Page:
Annotations As already suggested, dependency injections systems such as Spring provide some annotations that can be extracted to give a basic, high level model. Annotations are also present in Java EE applications and other enterprise frameworks. XML DI Configuration files Many (legacy) Spring projects use xml configuration files to define beans. Having scanned a few examples this seems to create a relatively low level model which would need some manual tweaking after generation. With sensible naming convention for beans you can produce models for a desired abstraction. The bean properties indicate the connections between these elements. Module Bundling Systems Modular systems such as OSGi define bundles of components and services including lifecycle and service registry. The deployment information should provide a high level overview. Packages If you have used 'package-by-component' then your packages will relate one-to-one with your components. The links between components should be identifiable by the links between the classes within them (the has-a relationships). If you have package-by-layer then this is much harder or impossible to use. Experience tells me that most real-world systems are actually a combination of the two so you should have some useful information. Class Names It's very common for class names to contain a strong indication of their role e.g. XyzService, XyzConnector, XyzDao, XyzFacade etc. Scanning for known patterns should identify the element names and roles. Interfaces and class hierarchies If you implement interfaces (or extend base classes) then the interfaces used may show the abstraction level and type e.g. implementing Service, DAO, Connector, Repository etc Delegation or Library Dependency Shared delegates used by a set of classes/functions may indicate their purpose. e.g. components delegating to a database utility might indicate a DAO component or using a CORBA utility might indicate a service. This is likely to be time consuming as you need to identify and scan for each delegate you are interested in. Comments/Javadoc/JSDoc/NDoc/Doclets Comments and javadoc style API comments can provide a large amount of meta-information about a class or package. In fact, many UML modeling tools enrich code using custom comments and tags. This has the advantage of not affecting the compiled code or introducing library dependencies but may not be consistently used. Tests Test can provide a lot of meta-data about your system. Unit tests tend to be concentrated around important classes and often construct entire components to test. Simply extracting the names of classes that are directly tested will produce a useful list of components. The higher level systems tests will reveal the important services. Build Systems Build systems such as ant, maven, NuBuild etc all have hooks into the code base for building and deployment. A simple extraction of the build targets will give you the deployment modules (which is a very helpful view for operation teams). This may give you the required information for a Containers view.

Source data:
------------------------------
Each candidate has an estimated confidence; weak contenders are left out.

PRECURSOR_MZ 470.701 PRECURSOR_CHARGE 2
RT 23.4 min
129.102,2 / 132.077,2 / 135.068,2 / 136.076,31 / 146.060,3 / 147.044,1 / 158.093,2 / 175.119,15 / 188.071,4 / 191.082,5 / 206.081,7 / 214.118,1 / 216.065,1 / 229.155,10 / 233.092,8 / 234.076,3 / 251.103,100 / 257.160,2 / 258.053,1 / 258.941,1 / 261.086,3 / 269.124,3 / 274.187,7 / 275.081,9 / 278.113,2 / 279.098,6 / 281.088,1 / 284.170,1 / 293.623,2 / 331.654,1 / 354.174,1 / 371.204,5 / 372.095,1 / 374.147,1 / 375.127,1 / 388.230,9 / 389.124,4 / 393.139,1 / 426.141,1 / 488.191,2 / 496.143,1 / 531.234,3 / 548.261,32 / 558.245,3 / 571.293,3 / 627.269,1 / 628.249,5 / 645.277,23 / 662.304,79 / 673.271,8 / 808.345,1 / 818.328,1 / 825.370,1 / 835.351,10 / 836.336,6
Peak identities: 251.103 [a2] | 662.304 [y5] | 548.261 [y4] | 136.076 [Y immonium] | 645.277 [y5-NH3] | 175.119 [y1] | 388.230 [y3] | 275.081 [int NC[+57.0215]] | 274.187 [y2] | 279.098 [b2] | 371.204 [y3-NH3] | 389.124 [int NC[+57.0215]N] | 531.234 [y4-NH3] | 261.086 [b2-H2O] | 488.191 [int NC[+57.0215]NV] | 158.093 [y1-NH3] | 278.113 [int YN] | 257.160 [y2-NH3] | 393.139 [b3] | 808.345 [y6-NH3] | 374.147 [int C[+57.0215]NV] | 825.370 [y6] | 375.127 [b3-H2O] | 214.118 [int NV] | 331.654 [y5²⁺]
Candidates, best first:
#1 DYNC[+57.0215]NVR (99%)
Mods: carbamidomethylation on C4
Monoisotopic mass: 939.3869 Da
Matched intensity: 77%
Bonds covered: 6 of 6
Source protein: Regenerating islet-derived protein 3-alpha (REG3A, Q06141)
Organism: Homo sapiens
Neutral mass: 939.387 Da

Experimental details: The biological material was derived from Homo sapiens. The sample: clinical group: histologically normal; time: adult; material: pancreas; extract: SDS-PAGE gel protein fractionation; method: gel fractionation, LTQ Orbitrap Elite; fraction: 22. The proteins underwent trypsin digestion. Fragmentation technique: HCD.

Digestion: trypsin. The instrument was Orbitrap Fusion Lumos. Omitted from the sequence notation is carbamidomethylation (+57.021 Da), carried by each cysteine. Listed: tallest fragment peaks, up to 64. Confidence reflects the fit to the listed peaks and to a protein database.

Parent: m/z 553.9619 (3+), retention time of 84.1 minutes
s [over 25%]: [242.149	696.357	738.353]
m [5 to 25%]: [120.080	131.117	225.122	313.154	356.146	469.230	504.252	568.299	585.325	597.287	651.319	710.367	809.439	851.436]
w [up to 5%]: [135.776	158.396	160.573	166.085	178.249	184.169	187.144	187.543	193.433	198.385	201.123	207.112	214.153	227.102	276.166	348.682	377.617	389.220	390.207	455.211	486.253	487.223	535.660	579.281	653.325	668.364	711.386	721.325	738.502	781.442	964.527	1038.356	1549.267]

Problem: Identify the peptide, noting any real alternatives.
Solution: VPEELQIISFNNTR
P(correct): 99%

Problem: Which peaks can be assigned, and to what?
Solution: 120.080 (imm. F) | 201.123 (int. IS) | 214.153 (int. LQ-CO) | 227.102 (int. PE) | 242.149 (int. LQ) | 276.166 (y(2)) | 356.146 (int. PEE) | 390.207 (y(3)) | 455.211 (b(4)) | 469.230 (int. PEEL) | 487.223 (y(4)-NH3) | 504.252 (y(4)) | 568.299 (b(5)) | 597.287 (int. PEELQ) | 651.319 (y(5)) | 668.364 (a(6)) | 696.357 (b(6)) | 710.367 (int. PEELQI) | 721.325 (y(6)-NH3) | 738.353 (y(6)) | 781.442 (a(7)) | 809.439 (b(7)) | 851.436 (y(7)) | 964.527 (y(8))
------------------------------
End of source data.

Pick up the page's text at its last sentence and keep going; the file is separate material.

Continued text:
What do you think? Of course all of the above is very dependent on your codebase but if none of the above works then you have to question the quality and structure of the code! The data extracted may need filtering and manual correction as it won't give you exactly what you want. You might consider creating structurizr annotations using an initial scan and then maintaining them. One of my tasks for the next few weeks is to try this out on some legacy codebases I maintain.